Key Points of ADC Pharmacokinetics Research

Key Points of ADC Pharmacokinetics Research

The absorption, distribution, metabolism and elimination (ADME) of antibody-drug conjugate (ADC) drugs are crucial to the understanding of their pharmacokinetic (PK) and PK/PD relationships, which will influence the selection of candidate molecules during drug development. Since the structural composition of ADC drugs includes both macromolecular antibodies and small molecule toxins, a mixed approach may be required to characterize their ADME properties.

PK Characteristics of ADC Drugs

In terms of molecular weight and spatial volume, the main body of ADC drug structure is antibody, so it shows many pharmacokinetic characteristics similar to naked antibody, and has the main pharmacokinetic characteristics and mechanism of action of antibody drugs, such as target-mediated drug clearance, FcRn receptor cycle and non-specific protease degradation. Comparison of the main PK characteristics of ADC drugs with small molecule drugs and antibody drugs is shown in Table 1. In general, ADC drugs are usually administered intravenously, and their distribution is similar to that of antibody drugs. They have the metabolism and clearance pathways of both antibodies and small molecules, which are nonlinear at low doses and linear at high doses.

EntrySmall Molecule DrugsMonoclonal AntibodyADC
Molecular weight (Da)Usually < 1K~150K~150K
Route of administrationUsually taken orallySubcutaneous or intravenous administrationIntravenous administration
DistributedThe apparent distribution volume is relatively large, making it easier to enter tissues; it may be a substrate for transport proteinsVolume of distribution is generally small, close to plasma volume, limited tissue distributionADC is similar to monoclonal antibodies, and free small molecule toxins are similar to small molecule drugs.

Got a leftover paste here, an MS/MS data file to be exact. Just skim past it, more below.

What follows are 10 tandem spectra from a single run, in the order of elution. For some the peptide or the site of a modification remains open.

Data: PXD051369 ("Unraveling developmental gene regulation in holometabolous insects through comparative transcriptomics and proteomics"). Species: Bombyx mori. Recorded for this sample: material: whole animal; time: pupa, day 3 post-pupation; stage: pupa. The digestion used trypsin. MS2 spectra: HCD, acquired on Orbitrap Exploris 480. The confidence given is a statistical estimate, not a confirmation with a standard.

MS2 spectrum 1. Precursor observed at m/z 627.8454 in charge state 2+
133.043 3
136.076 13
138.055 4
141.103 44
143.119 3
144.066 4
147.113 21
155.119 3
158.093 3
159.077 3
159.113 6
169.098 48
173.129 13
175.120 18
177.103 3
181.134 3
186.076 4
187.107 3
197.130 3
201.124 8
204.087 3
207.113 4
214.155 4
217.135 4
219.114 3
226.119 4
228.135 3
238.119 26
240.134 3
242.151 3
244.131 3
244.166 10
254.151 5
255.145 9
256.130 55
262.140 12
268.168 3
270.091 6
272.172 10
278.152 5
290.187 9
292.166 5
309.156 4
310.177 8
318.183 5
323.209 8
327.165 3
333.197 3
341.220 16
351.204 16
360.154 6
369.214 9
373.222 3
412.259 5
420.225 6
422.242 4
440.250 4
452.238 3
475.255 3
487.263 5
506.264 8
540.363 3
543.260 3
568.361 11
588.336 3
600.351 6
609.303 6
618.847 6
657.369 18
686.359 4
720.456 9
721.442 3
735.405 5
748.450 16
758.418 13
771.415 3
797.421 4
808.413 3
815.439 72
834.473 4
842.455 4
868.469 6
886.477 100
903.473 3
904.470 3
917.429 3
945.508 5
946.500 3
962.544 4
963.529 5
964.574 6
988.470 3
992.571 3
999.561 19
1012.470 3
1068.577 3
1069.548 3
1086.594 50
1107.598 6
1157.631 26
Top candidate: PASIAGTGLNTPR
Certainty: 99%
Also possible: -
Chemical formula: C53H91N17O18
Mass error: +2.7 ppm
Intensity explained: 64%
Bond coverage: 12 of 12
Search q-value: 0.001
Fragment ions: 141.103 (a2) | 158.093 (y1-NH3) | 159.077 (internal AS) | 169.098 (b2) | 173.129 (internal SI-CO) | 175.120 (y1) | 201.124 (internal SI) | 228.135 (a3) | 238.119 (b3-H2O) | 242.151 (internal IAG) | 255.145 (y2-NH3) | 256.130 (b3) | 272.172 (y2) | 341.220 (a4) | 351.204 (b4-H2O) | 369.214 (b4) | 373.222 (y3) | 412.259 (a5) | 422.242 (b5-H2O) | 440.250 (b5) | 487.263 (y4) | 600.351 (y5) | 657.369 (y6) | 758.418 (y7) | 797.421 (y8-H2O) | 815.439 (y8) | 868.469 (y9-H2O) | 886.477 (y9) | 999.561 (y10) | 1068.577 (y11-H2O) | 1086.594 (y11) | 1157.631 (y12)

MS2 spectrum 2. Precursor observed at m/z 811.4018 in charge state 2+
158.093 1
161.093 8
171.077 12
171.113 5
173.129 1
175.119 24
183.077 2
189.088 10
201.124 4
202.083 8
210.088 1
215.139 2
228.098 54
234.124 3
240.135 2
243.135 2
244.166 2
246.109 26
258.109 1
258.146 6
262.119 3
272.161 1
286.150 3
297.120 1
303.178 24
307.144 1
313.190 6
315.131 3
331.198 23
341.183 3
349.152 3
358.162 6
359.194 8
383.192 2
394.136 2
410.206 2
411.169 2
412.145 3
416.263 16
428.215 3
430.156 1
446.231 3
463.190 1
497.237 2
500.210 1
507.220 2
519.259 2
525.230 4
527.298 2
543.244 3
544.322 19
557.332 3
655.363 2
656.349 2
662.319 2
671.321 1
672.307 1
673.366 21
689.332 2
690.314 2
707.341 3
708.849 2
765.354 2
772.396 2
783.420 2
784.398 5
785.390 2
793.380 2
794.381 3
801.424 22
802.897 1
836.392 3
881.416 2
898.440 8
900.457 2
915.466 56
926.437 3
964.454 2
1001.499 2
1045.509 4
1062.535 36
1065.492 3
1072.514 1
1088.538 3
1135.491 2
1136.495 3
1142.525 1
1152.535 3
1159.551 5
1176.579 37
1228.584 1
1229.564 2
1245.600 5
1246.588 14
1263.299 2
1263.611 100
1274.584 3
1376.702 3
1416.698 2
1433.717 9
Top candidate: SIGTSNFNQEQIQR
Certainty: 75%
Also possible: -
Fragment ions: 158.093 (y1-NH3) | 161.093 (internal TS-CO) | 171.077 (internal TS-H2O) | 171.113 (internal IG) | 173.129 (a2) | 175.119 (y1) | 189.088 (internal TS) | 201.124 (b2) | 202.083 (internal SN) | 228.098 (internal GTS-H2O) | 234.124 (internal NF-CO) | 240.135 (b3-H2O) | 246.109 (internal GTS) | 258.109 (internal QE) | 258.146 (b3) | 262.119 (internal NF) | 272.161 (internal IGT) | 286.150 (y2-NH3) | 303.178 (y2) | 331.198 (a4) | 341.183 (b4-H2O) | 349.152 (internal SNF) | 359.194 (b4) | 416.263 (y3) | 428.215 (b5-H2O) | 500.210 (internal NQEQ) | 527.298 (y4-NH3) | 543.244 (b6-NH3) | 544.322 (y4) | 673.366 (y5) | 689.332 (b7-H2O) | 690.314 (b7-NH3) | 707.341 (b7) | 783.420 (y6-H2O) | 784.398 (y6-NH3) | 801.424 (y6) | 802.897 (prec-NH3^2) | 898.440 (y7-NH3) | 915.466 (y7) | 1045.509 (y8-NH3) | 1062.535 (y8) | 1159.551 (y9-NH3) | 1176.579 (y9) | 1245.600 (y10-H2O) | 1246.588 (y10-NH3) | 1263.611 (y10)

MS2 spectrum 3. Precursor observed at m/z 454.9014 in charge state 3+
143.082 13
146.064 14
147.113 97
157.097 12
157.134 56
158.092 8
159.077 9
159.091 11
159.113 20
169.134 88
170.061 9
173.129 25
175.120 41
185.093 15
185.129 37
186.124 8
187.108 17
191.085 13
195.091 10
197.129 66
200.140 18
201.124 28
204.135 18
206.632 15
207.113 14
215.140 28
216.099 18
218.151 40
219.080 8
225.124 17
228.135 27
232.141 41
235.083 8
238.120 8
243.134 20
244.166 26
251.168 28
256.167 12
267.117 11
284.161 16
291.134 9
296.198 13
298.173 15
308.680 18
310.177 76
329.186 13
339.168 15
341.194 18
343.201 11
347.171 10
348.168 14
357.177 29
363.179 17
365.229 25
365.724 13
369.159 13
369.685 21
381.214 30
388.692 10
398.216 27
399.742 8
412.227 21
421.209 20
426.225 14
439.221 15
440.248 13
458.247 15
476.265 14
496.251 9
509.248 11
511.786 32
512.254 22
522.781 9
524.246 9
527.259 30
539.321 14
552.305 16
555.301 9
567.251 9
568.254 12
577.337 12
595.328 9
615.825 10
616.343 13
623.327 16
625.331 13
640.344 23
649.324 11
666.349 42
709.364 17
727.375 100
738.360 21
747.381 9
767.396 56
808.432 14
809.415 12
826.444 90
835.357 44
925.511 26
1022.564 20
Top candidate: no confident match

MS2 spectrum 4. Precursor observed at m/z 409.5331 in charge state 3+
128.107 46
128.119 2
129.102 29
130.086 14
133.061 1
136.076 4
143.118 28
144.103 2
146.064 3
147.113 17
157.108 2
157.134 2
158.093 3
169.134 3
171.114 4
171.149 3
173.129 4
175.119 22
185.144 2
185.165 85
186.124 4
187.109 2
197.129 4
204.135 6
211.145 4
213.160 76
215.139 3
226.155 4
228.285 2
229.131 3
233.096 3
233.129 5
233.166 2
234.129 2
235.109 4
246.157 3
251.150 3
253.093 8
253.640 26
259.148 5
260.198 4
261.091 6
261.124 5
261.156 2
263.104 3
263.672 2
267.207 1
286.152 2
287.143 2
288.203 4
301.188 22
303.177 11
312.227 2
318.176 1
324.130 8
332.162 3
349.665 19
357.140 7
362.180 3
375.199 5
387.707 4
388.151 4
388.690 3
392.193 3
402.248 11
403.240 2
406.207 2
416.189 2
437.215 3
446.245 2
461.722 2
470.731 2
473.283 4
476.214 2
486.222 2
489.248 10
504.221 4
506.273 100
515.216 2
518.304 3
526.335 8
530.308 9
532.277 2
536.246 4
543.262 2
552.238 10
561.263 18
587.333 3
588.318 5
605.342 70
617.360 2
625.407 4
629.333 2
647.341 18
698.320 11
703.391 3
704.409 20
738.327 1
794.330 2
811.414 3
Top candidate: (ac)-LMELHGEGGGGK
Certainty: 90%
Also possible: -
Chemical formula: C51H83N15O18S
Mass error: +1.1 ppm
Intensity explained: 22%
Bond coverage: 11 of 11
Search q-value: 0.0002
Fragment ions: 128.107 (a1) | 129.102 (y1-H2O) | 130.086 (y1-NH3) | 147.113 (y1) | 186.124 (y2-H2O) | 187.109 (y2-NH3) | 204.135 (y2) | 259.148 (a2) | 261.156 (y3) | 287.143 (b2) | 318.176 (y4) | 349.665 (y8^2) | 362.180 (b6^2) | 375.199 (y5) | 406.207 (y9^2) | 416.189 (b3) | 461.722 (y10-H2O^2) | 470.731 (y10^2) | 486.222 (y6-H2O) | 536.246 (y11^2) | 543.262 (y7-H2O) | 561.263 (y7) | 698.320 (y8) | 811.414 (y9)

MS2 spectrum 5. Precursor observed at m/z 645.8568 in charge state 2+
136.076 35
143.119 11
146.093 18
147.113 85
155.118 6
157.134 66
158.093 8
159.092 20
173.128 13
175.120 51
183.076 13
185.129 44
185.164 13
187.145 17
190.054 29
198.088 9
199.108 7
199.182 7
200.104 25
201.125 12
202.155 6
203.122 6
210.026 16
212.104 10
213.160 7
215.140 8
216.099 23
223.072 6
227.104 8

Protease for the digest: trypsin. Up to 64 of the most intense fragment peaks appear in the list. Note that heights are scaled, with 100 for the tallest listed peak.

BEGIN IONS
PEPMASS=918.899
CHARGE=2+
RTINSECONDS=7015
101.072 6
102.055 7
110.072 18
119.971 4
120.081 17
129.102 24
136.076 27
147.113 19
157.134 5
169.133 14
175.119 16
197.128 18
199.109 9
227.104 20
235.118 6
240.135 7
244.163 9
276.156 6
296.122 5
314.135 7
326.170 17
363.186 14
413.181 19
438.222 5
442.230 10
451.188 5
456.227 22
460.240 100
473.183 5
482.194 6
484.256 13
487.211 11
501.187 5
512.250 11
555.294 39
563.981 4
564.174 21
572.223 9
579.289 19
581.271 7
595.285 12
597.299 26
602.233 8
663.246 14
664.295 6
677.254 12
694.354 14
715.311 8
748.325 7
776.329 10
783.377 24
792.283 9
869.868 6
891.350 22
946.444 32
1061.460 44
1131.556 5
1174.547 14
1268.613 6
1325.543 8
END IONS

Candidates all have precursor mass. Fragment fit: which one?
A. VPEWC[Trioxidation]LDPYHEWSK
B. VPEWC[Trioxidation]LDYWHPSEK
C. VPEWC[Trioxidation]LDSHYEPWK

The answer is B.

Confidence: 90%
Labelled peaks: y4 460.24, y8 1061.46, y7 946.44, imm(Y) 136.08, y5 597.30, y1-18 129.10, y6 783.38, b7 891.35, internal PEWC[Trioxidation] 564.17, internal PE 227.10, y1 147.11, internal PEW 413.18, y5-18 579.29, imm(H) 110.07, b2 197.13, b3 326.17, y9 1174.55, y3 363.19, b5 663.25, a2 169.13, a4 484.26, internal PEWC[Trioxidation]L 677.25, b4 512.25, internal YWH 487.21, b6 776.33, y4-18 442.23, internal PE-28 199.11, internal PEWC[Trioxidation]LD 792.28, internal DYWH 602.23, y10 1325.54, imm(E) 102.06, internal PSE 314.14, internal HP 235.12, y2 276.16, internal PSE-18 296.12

MetabolismPhase I and Phase II metabolismProteolysisBoth methods are available
ExcretionMainly bile and renal excretionMainly circulates in the bodyBoth methods are available
Half lifeUsually shorter (hours)Longer (days)Both ADCs and free small molecule toxins can exhibit long half-lives
Pharmacokinetic linearityUsually linear at low doses, may be non-linear at high dosesUsually linear at high doses, non-linear at low dosesSimilar to monoclonal antibodies
Target analyteOriginal drug, metaboliteAntibodyADC, total antibodies, free small molecule toxins and other analytes
Bioanalytical methodsTypically LC-MS/MSUsually ligand binding experimentsBoth methods are available
API heterogeneitySingle molecular entitySingle antibodyMixture

Table 1. Comparison of small molecule drugs, monoclonal antibodies and ADCs.

One of the most important features of ADC drugs is their diversity. Due to the difference in the number and/or binding sites of small molecule toxins coupled to antibodies, ADC is a mixture of different molecules. When ADC enters the body, small molecule toxins are gradually dissociated from ADC drugs through enzymatic hydrolysis or chemical reaction, which further increases the diversity of ADC drugs in the body. This ever-changing diversity is one of the important challenges in the PK research of ADC drugs.


The spatial structure of ADC drugs is mainly composed of antibodies, so the distribution in vivo is usually similar to that of unbound antibodies. The distribution of ADC was mainly confined to the blood vessels in the early stage after drug administration. The distribution volume of the central chamber was similar to that of the plasma (~ 50 mL·kg-1), and then extended to the tissue space. The steady-state distribution volume was about 150~200 mL·kg-1. Similar to naked antibody, ADC drugs are difficult to pass through vascular epithelial cells, have low tissue distribution and slow diffusion, and are more distributed in tissues with large blood flow, such as liver, kidney, lung, spleen and heart.

Similar to naked antibody, the distribution of ADC drugs is also affected by the expression and internalization rate of target antigen. Drugs usually do not have pharmacological effects on the distribution of naked antibodies to non-target tissues through non-specific or specific binding of antigens. However, in ADC drugs, the distribution and accumulation in the same tissues may produce clinically significant pharmacological/toxic effects due to the subsequent release of small molecule toxins or their analogues. Understanding the distribution of ADC drugs is of great significance for understanding pharmacological/toxic effects.